Present perfect vrs. Present Perfect Progressive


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Present perfect vrs. Present Perfect Progressive

  1. 1. <ul><li>Use of Present Perfect </li></ul><ul><li>puts emphasis on the result </li></ul><ul><li>Example: She has written five letters. </li></ul><ul><li>action that is still going on </li></ul><ul><li>Example: School has not started yet. </li></ul><ul><li>action that stopped recently </li></ul><ul><li>Example: She has cooked dinner. </li></ul><ul><li>finished action that has an influence on the present </li></ul><ul><li>Example: I have lost my key. </li></ul><ul><li>action that has taken place once, never or several times before the moment of speaking </li></ul><ul><li>Example: I have never been to Australia. </li></ul>
  2. 2. <ul><li>Use of Present Perfect Progressive </li></ul><ul><li>puts emphasis on the duration or course of an action (not the result) Example: She has been writing for two hours. </li></ul><ul><li>action that recently stopped or is still going on Example: I have been living here since 2001. </li></ul><ul><li>finished action that influenced the present Example: I have been working all afternoon. </li></ul>
  3. 3. <ul><li>Use </li></ul><ul><li>Both tenses are used to express that an action began in the past and is still going on or has just finished. In many cases, both forms are correct, but there is often a difference in meaning: </li></ul><ul><li>We use the Present Perfect Simple mainly to express that an action is completed or to emphasise the result. </li></ul><ul><li>We use the Present Perfect Progressive to emphasise the duration or continuous course of an action. </li></ul>
  4. 4. <ul><li>Certain verbs </li></ul><ul><li>The following verbs are usually only used in Present Perfect Simple (not in the progressive form). </li></ul><ul><li>state: be, have (for possession only)Example: We have been on holiday for two weeks. </li></ul><ul><li>senses: feel, hear, see, smell, taste, touchExample: He has touched the painting. </li></ul><ul><li>brain work: believe, know, think, understandExample: I have known him for 3 years. </li></ul>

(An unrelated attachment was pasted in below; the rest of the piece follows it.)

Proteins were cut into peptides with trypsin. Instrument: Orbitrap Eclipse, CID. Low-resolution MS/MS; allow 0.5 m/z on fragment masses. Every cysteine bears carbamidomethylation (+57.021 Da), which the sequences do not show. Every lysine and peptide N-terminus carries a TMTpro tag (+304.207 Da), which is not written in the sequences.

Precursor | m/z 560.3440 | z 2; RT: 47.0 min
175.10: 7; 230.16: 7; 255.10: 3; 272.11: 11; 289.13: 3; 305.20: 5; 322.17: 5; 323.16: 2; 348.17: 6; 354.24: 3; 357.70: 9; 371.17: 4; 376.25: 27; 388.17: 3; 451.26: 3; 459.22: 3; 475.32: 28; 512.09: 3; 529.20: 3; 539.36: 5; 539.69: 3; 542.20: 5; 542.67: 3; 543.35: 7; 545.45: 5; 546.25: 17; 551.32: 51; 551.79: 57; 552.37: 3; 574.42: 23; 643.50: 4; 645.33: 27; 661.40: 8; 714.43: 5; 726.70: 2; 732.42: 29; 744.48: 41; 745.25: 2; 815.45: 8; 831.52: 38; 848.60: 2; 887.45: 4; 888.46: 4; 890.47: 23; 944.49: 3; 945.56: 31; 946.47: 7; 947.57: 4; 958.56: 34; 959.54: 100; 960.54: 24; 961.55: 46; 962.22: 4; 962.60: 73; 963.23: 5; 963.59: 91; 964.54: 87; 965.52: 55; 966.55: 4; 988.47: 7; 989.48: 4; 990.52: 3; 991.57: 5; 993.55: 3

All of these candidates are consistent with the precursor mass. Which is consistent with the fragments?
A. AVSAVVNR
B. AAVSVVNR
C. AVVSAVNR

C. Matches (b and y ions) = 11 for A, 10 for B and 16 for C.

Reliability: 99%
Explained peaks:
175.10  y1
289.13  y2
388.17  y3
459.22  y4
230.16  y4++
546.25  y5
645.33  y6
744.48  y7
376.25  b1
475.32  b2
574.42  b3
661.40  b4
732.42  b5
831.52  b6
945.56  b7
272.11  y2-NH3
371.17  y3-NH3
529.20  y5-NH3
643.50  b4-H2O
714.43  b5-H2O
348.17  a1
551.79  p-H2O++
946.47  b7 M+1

5. 5. <ul><li>Emphasis on completion or duration? </li></ul><ul><li>Do you want to emphasise the completion of an action or its continuous course (how has somebody spent his time)? </li></ul><ul><li>Present Perfect Simple:Emphasis on completion </li></ul><ul><li>I have done my homework. (Meaning: My homework is completed now.) </li></ul><ul><li>Present Perfect Progressive:Emphasis on duration </li></ul><ul><li>I have been doing my homework. (Meaning: That's how I have spent my time. It does not matter whether the homework is completed now.) </li></ul>
  6. 6. <ul><li>For and Since for Time </li></ul><ul><li>We often use for and since when talking about time. </li></ul><ul><li>for + period </li></ul><ul><li>A period is a duration of time, for example: 5 minutes, 2 weeks, 6 years. For means &quot;from the beginning of the period until the end of the period.&quot; For can be used with all tenses. </li></ul><ul><li>for 20 minutes for three days for 6 months for 4 years for 2 centuries for a long time for ever etc </li></ul>
  7. 7. <ul><li>since + point </li></ul><ul><li>A point is a precise moment in time, for example: 9 o'clock, 1st January, Monday. Since means &quot;from a point in the past until now .&quot; Since is normally used with perfect tenses. </li></ul>since 9am since Monday since January since 1997 since 1500 since I left school since the beginning of time etc
  8. 8. <ul><li>JUST </li></ul><ul><li>Use: Use just to express actions that have happened RECENTLY. Just goes after the auxiliary have/has and before the past participle - Maria has just finished her homework. (not so long ago) - They have just come from the supermarket. - It has just started raining. </li></ul>
  9. 9. <ul><li>Already </li></ul><ul><li>Use: We use &quot;already&quot; to express actions that have finished before the actions was expected to finish ( una accion que acaba anticipadamente) - I have already done my homework. - Jorge has already watched &quot;Transformers&quot; the movie. - They've already read that book </li></ul>
  10. 10. <ul><li>Yet </li></ul><ul><li>Use: We use yet for negative sentences and questions. It is used for actions that you think has happened. It is used to express expectations. (es traducido como ya o aun) - Have you eaten at &quot;Friday's&quot; yet? (you expect that the other person has already been to &quot;Friday's&quot;) - I haven't been to Europe yet. (But I expect to go there) - Has Matilda been to New York yet? - Have you studied for the test yet? - Juan hasn't proposed to Jenny yet. </li></ul>